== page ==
Mdina-Malta was the small, walled, medieval capital of Malta. The current capital, Valletta, located on the peninsula, is dealt with on another page but Mdina was the ancient capital. The region is located on one of the island’s highest points and at a maximum distance from the sea.
It had been where the Roman Governor built his palace when the area was under Roman rule. Over the centuries, other noble families also built palaces there.
When Malta passed to the Knights in 1530 AD, Mdina was pretty much a safe place for the nobility while the Knights of Malta fought off intruders miles away in either Birgu or Valletta. It is believed that it was first fortified by the Phoenicians in around 1000 BC but that they didn’t wall it in. It appears that this task was undertaken by the Saracens much later, in 870 AD.
After the Norman conquest of Malta in 1091 AD, the Normans added to the defensive fortifications and widened the moat but most of the present architecture and palatial styles reflect the hundred years prior to the Normans. Today, most of Mdina’s palaces serve as private homes.
Not just Mdina, but the whole island of Malta, fire up the imagination. Malta was not only a strategically located plot of land but it became a pivotal site and refuge during some very grim moments in history. Malta stands on an underwater ridge that extends from North Africa to Sicily. At some time in the distant past Malta was submerged, as shown by marine fossils embedded in rock in the highest points of Malta.
As the ridge was pushed
up and the straits of Gibraltar’s tectonic plates closed, the sea level
was lower, and Malta was on a bridge of dry land that extended between
the two continents, surrounded by large lakes. Some caverns in Malta
have revealed bones of elephants and hippopotami, and other large
animals now found in Africa, while others have revealed animals native
Cars are not allowed with the exception of vehicles for weddings and special occasions so it has the nickname of “the Silent City”. There is parking available within the city itself and a back road that runs actually up the side of the ramparts and in through a tunnel under the walls.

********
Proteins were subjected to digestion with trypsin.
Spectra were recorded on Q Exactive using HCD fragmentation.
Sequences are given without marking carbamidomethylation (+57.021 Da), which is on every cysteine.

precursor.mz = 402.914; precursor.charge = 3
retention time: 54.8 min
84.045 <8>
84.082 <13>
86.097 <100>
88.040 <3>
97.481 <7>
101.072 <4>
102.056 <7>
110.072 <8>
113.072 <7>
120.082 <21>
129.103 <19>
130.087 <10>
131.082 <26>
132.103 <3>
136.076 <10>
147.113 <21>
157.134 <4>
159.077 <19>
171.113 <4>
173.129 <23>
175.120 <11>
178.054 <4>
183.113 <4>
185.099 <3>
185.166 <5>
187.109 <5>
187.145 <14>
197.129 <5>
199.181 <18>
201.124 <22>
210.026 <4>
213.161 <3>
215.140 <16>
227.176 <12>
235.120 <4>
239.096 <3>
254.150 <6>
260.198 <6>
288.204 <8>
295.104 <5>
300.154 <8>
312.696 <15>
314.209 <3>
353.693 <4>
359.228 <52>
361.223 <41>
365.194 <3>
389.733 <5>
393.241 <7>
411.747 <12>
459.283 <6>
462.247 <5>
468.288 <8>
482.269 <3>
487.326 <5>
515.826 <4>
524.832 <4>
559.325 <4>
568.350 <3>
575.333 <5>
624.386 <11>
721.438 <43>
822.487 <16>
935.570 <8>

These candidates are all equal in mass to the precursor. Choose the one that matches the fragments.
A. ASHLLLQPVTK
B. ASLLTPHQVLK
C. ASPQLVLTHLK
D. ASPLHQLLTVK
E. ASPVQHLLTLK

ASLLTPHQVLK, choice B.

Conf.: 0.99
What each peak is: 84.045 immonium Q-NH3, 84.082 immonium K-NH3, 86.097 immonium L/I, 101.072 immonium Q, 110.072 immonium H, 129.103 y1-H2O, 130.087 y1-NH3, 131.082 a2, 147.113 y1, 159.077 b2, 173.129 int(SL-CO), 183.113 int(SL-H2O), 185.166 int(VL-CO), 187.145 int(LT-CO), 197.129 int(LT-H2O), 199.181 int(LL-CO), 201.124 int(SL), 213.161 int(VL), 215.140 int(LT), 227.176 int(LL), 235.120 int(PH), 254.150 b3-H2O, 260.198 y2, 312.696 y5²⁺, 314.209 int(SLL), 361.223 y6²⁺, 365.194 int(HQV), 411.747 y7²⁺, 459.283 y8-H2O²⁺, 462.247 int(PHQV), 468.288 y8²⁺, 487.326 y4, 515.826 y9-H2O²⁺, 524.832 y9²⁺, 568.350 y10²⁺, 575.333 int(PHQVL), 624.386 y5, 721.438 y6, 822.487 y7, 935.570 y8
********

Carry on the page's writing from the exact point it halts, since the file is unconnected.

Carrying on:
There are classic entries to this petite town of Mdina-Malta. Motor coaches stop outside and once on foot you cross a bridge over a moat and pass through a monumental arch, the Mdina Gate, which has strong but also intricate stonework.
The widest point in Mdina-Malta is only 825 feet wide. Streets are narrow and they were constructed that way for a specific reason...defence. The streets are laid out almost in mazes to confuse enemies. However, these narrow streets also have beautifully crafted houses which are actually former palaces.
Many are still occupied by noble families, some with generations that go back 5 or 6 centuries. Their impressive houses and palaces line very narrow streets. You can have a leisurely stroll through these alleyways lined with stately Norman and Baroque architecture.
The pride of Mdina-Malta is the magnificent St. Paul’s Cathedral with its twin bell towers and
dome that gives it a very stately presence. St. Paul’s has dual clocks
similar to those in Valletta-Malta but they differed in location. The
clocks in Valletta were on the same side of the church while St. Paul's
Catheral in Mdina-Malta had one on the left side and the other on the
right side. You will see this in the photos.
The Palazzo Santa Sophia is the oldest building in Mdina and opposite that is the church of St. Rogue. They have a Museum of Roman Antiquities to browse in. There is the Mdina Dungeons that offer waxwork displays in the original medieval dungeon chambers. As we meandered the narrow sidestreets we browsed in various merchant's windows and gazed upon a repertoire of varied offerings.
A shop that was truly done with a whiff
of sophistication was the Maltese Falcon, no doubt flamboyantly named
after the film and book of the same title. It boasted extravagant
jewelry choices along with other gift items. We were tempted to
purchase something just to have the purple bag with the boldly
imprinted shop name, but decided not to.
It was getting to be dusk and the weather had changed, becoming cold and windy which happens frequently on an island such as this in the middle of the Mediterranean. We ended up heading for the Fontanella Café and Tea Gardens for hot coffee (some actually had ice cream) before leaving this enchanting, if somewhat miniscule, medieval city that had a mystic quality. Mdina-Malta is definitely another location to be placed on our "Cities to Return to" list.
When we got to the Valletta Wharf where we were docked it was getting dark. We noticed that other ships had already left and the Norwegian Jade, once she departed, would leave the dock barren until the next cruise ships arrived.
The next morning we would be in Eupheus (Izmir), Turkey and there would be other ruins of weathered and ancient limestone with secrets of the past waiting to be seen by new sets of wide-eyed spectators.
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